"I think part of the reason I've never gotten mugged here," Rachel tells us, "is that I don't stay out late. And on the rare occasions I do, I never walk."
I nod. "I don't walk around at night in the States, so I'm used to it."
"Really?" Anna asks, head cocked in surprise. "I don't ever worry about being out late in Australia."
We're sitting at a back table of the cafe, eating dumplings under the cool breeze of the air-conditioner. We're discussing crime and safety in Phnom Penh, our adopted homes of varying lengths. We compare the number of people we know who'd been robbed -- it's not that different, I think, from the number of friends back home who've been mugged. Rachel tells us about a shooting that happened on her block a few years back, a robbery gone wrong, and it reminds me of a shooting on my street in Oakland this summer. Somewhere inside my head, I hear gunshots echo.
"When I was growing up," I remember, "whenever there were gunshots, my mom would tell us it was firecrackers. 'Must be Chinese New Year again.' It was confusing; I thought there were like 12 Chinese New Years a year." I laugh, though I'm not sure at what.
Crime and safety are huge considerations for travelers, especially those heading off to poor countries where they'll be obvious outsiders, dripping of Western wealth. I was nervous on my first trip out of the States to Lima, Peru, a massive, crime-ridden city in a third-world country for which all the guidebooks warn to take extra precautions.
But after spending a few days there, my number one thought was: "This is it?"
The phenomenon repeated itself. Bogota, Caracas, Mexico City and now Phnom Penh: every "dodgy" place that people have warned me of have not proved shocking. These places have felt oddly familiar. I've used the same street smarts I use in Oakland, and I've never encountered problems.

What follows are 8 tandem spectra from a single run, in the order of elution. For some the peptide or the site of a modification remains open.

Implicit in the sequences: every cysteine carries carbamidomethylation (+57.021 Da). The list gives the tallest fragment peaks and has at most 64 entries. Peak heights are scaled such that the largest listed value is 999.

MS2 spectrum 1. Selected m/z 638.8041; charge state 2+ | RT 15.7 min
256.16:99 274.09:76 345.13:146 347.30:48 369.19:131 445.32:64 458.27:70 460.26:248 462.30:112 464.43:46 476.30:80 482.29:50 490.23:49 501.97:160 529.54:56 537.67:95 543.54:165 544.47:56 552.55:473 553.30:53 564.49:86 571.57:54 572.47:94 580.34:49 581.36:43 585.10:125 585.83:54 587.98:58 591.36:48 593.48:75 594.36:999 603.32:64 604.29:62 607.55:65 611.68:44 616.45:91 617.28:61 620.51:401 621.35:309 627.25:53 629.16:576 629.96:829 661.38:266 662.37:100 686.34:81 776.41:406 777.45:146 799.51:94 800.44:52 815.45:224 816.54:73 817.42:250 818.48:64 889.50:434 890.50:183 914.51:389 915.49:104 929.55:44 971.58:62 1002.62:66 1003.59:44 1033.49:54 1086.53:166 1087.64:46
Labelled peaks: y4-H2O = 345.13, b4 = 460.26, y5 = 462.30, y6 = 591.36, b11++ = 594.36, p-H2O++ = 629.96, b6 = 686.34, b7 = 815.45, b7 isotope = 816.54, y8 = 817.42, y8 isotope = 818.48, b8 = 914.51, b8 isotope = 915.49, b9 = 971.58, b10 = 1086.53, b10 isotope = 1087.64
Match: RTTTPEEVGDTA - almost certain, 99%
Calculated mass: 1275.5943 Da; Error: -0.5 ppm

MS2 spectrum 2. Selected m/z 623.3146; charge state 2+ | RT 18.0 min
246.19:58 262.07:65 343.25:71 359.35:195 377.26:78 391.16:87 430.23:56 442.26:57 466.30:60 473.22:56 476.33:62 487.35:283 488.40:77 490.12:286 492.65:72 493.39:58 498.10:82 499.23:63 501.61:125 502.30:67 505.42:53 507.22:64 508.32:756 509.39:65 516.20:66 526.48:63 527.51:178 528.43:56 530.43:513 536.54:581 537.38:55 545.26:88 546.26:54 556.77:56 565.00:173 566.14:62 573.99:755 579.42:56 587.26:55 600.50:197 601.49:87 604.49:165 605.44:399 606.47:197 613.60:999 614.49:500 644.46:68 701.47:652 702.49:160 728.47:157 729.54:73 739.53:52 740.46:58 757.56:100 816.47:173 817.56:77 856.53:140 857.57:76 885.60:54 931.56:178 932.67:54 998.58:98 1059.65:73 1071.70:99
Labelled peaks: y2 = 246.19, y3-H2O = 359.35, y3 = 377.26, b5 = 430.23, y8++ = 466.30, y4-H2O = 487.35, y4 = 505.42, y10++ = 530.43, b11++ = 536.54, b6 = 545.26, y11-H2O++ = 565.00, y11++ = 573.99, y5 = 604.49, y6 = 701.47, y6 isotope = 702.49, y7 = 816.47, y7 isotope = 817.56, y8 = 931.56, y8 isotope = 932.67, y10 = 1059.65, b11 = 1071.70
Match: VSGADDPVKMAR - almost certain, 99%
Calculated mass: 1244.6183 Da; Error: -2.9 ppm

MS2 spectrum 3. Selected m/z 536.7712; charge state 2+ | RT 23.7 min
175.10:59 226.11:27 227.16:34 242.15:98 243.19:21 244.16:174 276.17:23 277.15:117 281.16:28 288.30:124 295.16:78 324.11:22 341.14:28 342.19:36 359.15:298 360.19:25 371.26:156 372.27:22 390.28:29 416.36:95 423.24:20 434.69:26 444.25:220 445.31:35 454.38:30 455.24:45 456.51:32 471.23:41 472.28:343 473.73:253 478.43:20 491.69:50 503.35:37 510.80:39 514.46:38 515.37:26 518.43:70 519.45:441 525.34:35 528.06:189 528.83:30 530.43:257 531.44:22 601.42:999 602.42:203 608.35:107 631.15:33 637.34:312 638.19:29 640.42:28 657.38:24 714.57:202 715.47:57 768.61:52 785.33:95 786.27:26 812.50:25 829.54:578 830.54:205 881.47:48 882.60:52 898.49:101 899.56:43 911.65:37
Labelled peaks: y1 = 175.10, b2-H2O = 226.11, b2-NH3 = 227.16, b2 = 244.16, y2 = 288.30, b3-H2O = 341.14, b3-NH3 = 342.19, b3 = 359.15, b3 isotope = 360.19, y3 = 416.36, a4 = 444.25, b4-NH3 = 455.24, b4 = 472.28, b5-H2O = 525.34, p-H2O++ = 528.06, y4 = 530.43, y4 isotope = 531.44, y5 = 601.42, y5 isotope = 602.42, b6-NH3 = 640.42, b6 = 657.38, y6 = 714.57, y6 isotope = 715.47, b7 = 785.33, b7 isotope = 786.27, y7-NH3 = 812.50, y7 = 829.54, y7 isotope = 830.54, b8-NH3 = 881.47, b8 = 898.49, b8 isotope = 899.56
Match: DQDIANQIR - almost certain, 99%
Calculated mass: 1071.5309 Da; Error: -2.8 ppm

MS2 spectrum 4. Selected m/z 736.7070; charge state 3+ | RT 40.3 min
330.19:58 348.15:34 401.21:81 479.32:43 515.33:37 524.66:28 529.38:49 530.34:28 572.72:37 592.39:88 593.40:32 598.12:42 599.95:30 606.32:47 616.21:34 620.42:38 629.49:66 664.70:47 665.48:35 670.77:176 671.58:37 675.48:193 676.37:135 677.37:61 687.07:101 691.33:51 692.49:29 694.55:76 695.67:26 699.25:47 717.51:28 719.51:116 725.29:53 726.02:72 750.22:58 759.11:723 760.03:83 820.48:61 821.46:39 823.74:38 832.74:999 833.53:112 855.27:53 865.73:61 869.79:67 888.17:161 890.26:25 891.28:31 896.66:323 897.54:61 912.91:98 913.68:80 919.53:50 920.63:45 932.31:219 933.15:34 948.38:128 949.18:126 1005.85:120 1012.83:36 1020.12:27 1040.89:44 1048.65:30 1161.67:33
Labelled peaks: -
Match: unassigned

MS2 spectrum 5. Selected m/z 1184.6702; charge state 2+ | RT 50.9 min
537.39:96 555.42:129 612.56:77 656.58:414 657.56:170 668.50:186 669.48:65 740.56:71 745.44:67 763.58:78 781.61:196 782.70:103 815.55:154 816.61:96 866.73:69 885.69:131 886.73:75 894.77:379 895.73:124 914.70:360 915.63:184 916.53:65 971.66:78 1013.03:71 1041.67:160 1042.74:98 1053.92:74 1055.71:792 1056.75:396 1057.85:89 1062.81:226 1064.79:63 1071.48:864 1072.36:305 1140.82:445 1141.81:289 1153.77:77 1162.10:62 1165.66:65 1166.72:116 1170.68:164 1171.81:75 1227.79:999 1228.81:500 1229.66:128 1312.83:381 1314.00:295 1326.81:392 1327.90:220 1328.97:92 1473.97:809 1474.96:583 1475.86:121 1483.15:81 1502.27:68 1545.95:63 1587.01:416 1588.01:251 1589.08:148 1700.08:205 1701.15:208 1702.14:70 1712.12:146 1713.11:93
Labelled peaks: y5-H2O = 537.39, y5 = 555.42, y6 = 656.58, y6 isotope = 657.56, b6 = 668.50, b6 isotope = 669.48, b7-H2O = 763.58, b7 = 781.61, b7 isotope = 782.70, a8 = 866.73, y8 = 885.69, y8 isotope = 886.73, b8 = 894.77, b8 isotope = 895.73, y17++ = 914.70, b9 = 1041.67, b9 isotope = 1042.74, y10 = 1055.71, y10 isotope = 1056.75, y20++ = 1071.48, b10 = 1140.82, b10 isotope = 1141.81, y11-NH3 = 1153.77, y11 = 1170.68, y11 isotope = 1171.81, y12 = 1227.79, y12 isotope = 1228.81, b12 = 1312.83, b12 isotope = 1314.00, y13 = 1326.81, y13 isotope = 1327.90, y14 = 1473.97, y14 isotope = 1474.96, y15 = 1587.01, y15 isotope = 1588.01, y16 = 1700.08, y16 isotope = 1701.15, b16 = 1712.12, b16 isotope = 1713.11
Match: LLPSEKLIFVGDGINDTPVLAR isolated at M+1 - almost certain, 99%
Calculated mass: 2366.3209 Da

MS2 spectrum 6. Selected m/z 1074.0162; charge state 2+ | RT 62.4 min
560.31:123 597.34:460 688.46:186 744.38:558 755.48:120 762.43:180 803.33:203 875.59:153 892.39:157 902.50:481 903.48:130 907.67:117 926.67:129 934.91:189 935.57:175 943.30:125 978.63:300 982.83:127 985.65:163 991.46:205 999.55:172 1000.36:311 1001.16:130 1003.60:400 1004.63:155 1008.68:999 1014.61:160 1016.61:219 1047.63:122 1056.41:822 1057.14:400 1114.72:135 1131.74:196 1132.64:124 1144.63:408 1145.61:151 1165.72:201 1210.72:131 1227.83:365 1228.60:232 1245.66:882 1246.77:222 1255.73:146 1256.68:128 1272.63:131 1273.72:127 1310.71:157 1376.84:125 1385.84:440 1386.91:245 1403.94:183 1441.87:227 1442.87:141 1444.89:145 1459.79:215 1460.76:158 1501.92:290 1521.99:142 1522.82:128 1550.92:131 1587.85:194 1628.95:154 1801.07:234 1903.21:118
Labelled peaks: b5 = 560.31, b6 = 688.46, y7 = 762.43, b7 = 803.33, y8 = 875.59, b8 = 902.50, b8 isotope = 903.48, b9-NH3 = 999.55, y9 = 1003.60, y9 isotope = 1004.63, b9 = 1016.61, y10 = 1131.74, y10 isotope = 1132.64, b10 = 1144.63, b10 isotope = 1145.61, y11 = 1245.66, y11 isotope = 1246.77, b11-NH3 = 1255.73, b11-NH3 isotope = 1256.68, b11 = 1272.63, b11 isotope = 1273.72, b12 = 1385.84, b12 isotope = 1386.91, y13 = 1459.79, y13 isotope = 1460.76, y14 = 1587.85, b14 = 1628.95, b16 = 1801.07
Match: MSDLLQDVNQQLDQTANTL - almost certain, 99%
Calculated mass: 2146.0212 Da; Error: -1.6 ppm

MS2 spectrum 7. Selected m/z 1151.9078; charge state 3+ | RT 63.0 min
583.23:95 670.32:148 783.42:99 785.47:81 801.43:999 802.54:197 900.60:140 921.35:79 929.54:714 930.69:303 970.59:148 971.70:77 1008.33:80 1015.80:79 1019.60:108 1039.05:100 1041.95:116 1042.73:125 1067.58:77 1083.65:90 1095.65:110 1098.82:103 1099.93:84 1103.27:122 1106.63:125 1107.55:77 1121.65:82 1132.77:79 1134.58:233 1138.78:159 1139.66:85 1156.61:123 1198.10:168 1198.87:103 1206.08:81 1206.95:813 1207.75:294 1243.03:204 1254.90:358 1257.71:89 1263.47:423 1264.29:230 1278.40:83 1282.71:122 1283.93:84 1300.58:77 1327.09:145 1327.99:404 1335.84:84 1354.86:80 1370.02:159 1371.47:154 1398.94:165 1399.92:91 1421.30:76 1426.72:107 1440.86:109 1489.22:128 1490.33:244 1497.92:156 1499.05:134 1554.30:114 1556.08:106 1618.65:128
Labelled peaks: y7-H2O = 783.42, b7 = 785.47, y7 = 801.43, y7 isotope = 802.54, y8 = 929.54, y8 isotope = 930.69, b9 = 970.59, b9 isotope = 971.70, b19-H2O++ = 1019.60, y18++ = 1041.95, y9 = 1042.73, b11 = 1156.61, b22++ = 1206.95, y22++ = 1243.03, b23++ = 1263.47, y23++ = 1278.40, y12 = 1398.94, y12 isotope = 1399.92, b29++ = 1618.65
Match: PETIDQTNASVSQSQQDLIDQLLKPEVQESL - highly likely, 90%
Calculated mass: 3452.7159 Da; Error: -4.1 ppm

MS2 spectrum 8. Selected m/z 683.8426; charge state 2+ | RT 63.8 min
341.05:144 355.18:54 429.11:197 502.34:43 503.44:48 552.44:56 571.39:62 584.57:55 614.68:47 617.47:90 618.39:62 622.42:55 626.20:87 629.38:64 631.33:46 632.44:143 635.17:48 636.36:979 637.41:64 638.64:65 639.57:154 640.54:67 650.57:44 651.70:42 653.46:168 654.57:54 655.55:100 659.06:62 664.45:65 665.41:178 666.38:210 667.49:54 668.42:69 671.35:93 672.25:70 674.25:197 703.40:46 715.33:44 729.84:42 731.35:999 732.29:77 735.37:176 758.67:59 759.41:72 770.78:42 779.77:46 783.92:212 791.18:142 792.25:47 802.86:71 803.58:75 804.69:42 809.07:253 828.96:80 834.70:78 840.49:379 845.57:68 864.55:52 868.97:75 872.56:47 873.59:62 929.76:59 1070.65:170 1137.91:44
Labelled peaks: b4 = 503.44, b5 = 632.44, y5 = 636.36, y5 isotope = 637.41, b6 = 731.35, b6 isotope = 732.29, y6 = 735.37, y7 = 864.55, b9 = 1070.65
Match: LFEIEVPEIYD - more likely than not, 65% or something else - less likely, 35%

So I began to consider it handy that I'd grown up in Oakland. A certain level of street smarts is universal, and there are things I simply never do: I don't walk around by myself at night; I don't flash money or my phone on the street; I always keep my purse tucked under my arm; I glance over my shoulder to check my back when I'm walking, without even realizing I'm doing it. I don't think about these behaviors; they are automatic, and I believe they are a large part of what has kept me out of harm's way (the other being sheer luck).
But over the years and over the countries, I've begun to look more deeply at my own street smarts and safety assumptions. I considered them one night last fall, walking home from a dance club at 2 am through the deserted streets of Tirana, Albania. My new-found friends had all assured me that there was no need to call a taxi, that walking home was perfectly safe and normal. "In five years of running a hostel," Robo told me, "I've never heard of anyone having a problem."
It was a delicious type of freedom. Walking, I felt giddy -- and then suddenly saddened by that giddiness. It started to dawn on me that there's something severely wrong with this picture. There I was, in the capital of a poor country still bearing the wounds of civil war, filled with gypsies and beggars and busted-up sidewalks, and I was safer than in my American hometown. There I was, from one of the richest nations in the world, and the only places I'd been that had felt remotely as dangerous as my hometown were in poor second- and third-world countries.